This is a 30-second clip from a simulated recording of Australian troops docking in Egypt after their voyage from Australia to take part in the First World War. They are greeted by jovial ‘Tommies’ and a band that plays 'Advance Australia Fair’.
Summary by Paul Byrnes
This is believed to be the first recording of ‘Advance Australia Fair’, although it may simply be the first that survives. The song had been popular in Australia at least since Federation in 1901.
The second song on the recording (not heard in the clip) is a music hall hit from 1914. Comedian Mark Sheridan made it famous in the early stages of the war. It was described as ‘the British Army’s battle cry’, and Sheridan would conduct endless choruses from the music hall stage, using his umbrella.
The final song in the complete recording is ‘Australia Will Be There’, probably the best-known patriotic song of the war for Australians. It was written in 1915 by Walter W ‘Skipper’ Francis, and used as a marching song by troops leaving Australia. The song quotes from ‘Auld Lang Syne’ in its chorus.
It is possible that this recording is the work of a professional troupe of actors, possibly an early ‘entertainment’ unit. The voices of the soldiers in the clip sound as if they are trained, suggesting professional actors. The chorus of singers are certainly trained, as they sing songs in harmony. The brass band is also well prepared and tight in their playing of ‘Advance Australia Fair’, suggesting that they had played the tune before.
The recording quality is poor by today’s standards, but not by those of 1916.
A short commercial recording, probably made in London around 1916, that dramatises the Australian troops arriving in Egypt, before Gallipoli. It includes what is probably the first recording of 'Advance Australia Fair’, the song that was to become our national anthem. The ‘soldiers’ sing patriotic songs and joke with English ‘Tommies’ about having kangaroos on the ship.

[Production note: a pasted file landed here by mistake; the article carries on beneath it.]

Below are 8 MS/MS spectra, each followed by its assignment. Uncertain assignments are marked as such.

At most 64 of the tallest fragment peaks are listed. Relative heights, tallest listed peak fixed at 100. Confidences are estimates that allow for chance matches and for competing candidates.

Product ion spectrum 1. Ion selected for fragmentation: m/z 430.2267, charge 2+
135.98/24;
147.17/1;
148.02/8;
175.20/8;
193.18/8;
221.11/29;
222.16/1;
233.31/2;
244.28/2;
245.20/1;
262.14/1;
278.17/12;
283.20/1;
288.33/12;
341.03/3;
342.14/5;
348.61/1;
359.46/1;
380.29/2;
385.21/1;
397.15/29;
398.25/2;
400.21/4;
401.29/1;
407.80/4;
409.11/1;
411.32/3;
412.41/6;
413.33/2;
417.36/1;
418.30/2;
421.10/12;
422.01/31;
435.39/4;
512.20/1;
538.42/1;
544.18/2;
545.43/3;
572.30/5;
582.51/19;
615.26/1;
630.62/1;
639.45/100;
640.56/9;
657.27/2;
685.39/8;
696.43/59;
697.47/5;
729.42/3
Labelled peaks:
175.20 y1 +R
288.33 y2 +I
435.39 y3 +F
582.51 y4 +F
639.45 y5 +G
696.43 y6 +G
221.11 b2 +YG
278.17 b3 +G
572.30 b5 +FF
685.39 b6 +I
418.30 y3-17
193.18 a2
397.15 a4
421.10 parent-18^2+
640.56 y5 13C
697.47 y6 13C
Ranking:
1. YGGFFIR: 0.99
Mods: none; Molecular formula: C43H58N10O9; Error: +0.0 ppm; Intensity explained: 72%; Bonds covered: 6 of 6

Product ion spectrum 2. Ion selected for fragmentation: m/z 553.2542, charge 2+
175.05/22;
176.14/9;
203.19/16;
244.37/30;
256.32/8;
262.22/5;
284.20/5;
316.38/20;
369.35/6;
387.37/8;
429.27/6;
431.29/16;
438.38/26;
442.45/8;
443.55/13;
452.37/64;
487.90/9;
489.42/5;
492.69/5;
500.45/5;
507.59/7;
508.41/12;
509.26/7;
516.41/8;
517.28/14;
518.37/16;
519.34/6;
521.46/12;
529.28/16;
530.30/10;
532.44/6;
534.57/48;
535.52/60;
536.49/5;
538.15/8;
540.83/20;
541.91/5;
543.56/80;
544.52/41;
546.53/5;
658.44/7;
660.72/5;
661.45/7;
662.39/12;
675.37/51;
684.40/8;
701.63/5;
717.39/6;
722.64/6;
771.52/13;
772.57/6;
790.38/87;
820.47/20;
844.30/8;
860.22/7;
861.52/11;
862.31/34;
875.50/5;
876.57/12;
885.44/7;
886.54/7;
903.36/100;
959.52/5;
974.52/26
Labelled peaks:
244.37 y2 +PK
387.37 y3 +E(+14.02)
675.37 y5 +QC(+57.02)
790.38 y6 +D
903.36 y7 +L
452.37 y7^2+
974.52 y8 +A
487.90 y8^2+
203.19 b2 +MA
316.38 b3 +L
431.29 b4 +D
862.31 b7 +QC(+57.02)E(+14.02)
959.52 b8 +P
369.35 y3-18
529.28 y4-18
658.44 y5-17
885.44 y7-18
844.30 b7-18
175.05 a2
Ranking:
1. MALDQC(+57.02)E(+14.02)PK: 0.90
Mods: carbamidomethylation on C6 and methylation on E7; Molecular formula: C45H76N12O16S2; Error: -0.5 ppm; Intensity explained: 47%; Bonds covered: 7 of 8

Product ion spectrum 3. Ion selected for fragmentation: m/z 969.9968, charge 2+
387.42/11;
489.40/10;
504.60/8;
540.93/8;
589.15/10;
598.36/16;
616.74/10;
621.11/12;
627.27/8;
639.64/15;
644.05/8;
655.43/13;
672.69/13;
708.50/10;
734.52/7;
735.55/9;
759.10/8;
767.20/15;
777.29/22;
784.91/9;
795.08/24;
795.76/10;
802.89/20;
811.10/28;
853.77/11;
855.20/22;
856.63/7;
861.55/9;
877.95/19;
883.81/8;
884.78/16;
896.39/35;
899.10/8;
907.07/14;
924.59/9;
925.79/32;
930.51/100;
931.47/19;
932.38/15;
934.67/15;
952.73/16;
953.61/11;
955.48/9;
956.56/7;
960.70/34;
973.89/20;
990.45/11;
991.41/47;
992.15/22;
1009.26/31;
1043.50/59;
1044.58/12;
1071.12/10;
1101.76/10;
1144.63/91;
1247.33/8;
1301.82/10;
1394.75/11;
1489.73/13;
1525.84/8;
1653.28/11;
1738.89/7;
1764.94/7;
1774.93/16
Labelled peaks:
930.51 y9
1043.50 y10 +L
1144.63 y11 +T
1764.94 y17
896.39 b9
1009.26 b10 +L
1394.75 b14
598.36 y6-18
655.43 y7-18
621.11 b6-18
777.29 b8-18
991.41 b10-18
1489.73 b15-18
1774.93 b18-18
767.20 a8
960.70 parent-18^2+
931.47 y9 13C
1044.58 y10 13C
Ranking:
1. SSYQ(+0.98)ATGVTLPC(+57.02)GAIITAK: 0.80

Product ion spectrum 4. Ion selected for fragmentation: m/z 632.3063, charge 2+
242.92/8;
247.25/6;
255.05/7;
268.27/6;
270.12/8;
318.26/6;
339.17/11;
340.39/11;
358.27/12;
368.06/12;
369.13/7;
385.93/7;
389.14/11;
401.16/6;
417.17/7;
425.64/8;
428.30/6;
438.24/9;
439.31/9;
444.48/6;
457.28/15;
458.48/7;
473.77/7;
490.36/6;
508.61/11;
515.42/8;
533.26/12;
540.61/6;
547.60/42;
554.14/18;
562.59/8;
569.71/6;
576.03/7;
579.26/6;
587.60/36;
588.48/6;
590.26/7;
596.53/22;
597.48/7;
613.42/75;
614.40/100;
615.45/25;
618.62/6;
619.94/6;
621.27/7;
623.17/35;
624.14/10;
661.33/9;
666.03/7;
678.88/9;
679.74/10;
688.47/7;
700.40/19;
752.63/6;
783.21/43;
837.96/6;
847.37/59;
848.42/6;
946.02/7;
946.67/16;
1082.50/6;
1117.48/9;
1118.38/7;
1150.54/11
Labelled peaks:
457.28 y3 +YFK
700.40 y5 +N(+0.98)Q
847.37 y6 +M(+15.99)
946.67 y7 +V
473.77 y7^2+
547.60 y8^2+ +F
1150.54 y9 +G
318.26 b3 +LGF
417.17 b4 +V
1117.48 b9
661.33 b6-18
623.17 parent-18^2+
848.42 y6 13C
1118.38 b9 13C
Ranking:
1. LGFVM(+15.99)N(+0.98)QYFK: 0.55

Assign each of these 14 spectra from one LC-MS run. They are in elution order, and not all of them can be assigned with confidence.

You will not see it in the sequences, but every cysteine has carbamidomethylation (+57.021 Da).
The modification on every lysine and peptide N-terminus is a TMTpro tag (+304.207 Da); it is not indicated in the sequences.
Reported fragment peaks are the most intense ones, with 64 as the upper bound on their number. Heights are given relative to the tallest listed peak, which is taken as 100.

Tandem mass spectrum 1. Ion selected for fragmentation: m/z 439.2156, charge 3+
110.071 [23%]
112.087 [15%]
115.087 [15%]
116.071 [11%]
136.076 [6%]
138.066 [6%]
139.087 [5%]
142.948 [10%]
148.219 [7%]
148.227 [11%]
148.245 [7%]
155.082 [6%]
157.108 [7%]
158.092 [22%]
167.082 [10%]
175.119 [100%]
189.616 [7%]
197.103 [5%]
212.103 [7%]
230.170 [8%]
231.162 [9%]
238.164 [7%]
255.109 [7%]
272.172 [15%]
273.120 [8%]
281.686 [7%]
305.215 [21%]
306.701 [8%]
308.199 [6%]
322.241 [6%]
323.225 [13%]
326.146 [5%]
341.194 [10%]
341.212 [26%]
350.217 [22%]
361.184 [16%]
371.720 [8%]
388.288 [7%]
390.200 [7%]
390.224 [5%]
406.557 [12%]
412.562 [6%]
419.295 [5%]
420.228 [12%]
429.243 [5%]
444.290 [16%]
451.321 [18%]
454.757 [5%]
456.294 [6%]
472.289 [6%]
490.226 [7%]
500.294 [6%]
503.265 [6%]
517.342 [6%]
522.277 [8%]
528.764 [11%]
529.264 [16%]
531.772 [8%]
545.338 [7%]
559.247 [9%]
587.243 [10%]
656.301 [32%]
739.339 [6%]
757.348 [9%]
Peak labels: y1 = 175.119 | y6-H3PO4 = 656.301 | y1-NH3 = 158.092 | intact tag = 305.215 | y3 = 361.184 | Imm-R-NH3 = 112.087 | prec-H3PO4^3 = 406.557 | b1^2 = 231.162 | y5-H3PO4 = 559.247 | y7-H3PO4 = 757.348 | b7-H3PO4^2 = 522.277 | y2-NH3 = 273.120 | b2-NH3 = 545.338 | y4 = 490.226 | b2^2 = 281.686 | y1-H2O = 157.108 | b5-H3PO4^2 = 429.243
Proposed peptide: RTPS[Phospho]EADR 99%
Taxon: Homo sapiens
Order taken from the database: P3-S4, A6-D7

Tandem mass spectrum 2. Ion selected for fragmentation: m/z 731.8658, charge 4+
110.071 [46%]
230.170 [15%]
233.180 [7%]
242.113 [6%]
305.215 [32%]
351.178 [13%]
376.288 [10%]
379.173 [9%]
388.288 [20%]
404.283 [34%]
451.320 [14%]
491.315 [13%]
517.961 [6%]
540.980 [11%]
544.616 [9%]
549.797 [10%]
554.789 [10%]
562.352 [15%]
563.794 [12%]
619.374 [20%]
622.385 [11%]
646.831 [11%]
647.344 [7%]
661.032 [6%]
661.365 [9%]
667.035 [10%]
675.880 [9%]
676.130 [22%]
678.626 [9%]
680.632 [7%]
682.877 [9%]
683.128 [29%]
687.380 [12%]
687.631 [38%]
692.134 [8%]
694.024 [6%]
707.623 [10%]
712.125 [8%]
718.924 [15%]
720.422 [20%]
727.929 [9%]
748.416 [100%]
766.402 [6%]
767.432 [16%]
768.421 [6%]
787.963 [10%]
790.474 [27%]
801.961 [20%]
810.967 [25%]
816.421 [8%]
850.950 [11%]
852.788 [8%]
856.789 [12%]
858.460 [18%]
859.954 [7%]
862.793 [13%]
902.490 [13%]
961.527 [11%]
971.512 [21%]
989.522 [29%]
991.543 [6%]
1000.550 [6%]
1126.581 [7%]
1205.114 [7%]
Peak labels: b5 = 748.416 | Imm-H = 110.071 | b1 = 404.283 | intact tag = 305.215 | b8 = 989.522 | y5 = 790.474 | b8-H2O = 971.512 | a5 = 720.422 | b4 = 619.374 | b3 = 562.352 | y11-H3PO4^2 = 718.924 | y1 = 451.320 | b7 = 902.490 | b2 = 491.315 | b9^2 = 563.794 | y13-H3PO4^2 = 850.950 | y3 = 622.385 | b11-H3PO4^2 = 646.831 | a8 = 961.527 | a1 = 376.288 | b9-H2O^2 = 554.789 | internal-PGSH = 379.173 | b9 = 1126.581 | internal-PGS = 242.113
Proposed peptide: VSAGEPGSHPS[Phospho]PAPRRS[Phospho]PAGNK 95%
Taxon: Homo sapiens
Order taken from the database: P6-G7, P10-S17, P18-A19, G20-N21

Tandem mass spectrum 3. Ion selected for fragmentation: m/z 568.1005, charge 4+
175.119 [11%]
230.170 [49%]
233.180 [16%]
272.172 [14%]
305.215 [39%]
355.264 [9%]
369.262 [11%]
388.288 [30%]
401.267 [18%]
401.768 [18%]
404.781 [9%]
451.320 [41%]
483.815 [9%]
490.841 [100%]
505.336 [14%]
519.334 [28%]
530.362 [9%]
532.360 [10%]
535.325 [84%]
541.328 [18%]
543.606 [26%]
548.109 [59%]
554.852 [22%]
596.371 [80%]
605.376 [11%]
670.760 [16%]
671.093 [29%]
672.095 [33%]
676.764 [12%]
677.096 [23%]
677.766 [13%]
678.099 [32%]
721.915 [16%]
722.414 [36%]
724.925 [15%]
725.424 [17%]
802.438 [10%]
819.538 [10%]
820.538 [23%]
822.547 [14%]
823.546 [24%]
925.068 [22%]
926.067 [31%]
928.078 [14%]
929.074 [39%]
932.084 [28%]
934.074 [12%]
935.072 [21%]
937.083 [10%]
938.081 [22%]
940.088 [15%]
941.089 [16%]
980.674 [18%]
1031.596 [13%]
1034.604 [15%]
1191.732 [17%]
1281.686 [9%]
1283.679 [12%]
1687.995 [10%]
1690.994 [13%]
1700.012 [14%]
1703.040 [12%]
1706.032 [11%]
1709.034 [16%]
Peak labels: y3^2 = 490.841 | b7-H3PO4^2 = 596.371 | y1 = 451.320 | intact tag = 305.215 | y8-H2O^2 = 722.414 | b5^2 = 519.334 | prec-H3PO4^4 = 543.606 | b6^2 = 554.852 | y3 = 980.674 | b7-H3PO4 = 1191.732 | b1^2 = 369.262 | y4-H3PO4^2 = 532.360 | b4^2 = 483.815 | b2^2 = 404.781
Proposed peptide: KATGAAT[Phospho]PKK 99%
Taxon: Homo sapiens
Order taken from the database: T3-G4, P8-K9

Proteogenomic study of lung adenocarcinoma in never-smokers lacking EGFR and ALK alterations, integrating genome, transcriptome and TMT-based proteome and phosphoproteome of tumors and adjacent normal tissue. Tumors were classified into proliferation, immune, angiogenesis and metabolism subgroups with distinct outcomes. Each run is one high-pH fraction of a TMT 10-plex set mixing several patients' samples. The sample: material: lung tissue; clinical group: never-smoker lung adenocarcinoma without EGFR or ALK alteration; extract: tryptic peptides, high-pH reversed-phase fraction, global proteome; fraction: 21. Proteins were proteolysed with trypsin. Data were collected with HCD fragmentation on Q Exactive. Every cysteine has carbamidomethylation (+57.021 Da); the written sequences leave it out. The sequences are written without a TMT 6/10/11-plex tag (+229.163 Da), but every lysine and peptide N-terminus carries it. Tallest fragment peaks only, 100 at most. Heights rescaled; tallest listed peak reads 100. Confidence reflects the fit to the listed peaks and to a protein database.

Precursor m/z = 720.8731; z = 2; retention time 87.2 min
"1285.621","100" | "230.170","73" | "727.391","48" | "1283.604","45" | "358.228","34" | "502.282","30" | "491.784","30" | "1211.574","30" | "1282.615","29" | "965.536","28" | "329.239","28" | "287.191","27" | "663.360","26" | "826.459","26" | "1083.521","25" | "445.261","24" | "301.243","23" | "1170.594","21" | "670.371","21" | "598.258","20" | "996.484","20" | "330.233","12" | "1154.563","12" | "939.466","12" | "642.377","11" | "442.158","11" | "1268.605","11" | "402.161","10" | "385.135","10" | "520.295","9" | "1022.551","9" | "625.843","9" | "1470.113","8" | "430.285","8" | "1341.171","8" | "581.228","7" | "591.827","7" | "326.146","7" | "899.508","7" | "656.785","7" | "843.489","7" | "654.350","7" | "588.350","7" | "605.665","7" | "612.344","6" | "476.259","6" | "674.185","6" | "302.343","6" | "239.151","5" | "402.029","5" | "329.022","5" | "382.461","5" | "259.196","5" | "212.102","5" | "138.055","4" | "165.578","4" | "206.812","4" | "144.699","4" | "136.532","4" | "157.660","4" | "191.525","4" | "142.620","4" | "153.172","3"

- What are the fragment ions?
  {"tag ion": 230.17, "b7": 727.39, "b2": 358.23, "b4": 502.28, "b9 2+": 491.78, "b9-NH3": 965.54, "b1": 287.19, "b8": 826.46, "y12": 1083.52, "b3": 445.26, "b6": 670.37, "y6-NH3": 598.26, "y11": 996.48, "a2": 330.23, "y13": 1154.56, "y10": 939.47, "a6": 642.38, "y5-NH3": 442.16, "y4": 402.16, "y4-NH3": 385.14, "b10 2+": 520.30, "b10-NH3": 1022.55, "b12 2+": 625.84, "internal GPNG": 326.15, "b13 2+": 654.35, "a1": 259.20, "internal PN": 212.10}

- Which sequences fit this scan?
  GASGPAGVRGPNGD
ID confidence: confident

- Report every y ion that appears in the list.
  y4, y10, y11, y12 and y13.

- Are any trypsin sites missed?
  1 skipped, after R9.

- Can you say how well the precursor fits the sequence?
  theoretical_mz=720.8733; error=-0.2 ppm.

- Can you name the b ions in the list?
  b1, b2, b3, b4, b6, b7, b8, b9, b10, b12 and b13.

Little is known about the origins of this recording, save that it’s certainly not actuality of any troops landing anywhere. It was made as a commercial disc by Zonophone, a company that eventually became part of EMI. Even the date is a surmise: it can’t be pre-1915 because the patriotic song ‘Australia Will Be There’ was only written in 1915.
The purpose is also unclear: was it popular propaganda, a wartime fundraiser, a souvenir for troops on leave to send home to family, or even an Australian effort to remind the British that they were not fighting alone? It is likely that the disc was recorded in London rather than in Egypt, and the use of sound effects suggests that it was a professional studio. This was before the debut of broadcast radio services in the 1920s, but a growing number of people had gramophones, capable of playing recordings such as this.
This is also believed to be the first recording of ‘Advance Australia Fair’, although it may simply be the first that survives. The song had been popular in Australia at least since Federation in 1901 – although it was not made the national anthem until 1984.
It is likely it was recorded in London around 1916 and sold as a commercial disc soon after to the growing number of people who had gramophones.
Notes by Paul Byrnes